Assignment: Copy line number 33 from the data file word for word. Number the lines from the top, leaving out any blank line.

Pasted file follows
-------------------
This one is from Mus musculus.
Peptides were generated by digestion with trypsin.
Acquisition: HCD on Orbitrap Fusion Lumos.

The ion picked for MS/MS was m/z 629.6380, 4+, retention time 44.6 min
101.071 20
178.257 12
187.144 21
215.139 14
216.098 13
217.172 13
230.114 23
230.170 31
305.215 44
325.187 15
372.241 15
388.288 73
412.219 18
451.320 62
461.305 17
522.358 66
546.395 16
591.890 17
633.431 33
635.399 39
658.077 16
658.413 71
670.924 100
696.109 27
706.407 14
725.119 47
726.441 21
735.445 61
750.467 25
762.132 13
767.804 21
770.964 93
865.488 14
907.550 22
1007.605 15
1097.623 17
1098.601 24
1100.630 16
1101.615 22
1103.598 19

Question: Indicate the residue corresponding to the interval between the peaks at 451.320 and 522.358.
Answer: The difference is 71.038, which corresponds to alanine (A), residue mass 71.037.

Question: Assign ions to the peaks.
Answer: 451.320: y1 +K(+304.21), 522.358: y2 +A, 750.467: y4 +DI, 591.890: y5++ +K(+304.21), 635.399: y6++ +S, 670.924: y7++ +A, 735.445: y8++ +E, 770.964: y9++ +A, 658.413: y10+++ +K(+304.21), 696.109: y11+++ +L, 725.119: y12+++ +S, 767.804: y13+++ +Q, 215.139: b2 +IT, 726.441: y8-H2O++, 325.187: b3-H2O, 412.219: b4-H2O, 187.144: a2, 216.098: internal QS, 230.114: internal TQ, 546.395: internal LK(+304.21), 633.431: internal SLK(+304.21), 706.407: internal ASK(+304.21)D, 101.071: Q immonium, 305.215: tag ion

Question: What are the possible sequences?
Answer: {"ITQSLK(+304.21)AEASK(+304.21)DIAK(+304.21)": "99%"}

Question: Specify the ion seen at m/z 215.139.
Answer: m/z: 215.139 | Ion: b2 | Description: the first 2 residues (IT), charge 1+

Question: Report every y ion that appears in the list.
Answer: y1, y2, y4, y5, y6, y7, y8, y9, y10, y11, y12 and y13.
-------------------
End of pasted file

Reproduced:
750.467 25